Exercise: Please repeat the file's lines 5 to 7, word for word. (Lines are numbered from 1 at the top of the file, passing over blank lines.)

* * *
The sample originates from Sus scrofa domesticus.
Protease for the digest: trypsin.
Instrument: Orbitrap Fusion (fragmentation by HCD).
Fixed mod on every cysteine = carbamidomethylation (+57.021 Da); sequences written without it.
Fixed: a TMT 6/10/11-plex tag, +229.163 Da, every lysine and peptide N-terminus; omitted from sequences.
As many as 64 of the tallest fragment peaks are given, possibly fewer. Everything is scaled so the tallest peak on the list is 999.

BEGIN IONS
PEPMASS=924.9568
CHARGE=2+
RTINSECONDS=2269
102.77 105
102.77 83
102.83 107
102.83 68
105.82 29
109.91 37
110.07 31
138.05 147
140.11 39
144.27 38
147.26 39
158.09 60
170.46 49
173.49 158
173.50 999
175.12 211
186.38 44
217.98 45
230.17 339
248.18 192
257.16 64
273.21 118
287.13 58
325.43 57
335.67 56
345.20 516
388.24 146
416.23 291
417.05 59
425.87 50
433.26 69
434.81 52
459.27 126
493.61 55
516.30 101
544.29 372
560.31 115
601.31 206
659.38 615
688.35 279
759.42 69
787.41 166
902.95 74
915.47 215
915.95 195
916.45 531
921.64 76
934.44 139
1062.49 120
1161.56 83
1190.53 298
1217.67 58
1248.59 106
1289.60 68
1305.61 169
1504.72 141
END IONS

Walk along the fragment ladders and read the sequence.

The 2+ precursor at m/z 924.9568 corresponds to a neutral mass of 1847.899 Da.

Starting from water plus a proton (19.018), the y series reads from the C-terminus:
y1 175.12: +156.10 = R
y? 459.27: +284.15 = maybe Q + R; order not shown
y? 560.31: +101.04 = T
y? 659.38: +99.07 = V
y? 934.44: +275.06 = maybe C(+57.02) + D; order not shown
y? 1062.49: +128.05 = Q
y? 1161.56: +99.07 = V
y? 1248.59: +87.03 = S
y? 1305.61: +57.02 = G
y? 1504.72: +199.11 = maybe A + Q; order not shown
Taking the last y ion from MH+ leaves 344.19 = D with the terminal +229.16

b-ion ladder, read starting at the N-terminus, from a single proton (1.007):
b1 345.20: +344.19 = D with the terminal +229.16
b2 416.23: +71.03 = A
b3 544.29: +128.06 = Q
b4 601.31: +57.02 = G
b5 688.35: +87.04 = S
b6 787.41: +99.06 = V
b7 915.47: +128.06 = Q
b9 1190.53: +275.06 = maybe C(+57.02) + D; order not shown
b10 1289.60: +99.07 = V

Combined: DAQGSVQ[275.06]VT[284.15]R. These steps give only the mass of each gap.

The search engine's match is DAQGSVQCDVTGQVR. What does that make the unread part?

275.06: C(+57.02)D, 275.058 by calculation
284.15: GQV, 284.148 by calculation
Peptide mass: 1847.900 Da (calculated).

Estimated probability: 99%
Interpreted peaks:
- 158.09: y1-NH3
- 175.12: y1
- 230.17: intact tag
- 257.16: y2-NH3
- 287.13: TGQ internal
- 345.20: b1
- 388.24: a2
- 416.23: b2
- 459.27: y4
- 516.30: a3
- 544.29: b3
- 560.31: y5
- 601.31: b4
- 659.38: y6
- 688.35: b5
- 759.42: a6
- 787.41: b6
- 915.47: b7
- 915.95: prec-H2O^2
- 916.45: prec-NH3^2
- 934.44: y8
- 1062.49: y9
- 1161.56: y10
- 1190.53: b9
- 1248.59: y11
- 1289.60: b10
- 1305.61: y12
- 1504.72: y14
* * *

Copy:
Fixed: a TMT 6/10/11-plex tag, +229.163 Da, every lysine and peptide N-terminus; omitted from sequences.
As many as 64 of the tallest fragment peaks are given, possibly fewer. Everything is scaled so the tallest peak on the list is 999.

BEGIN IONS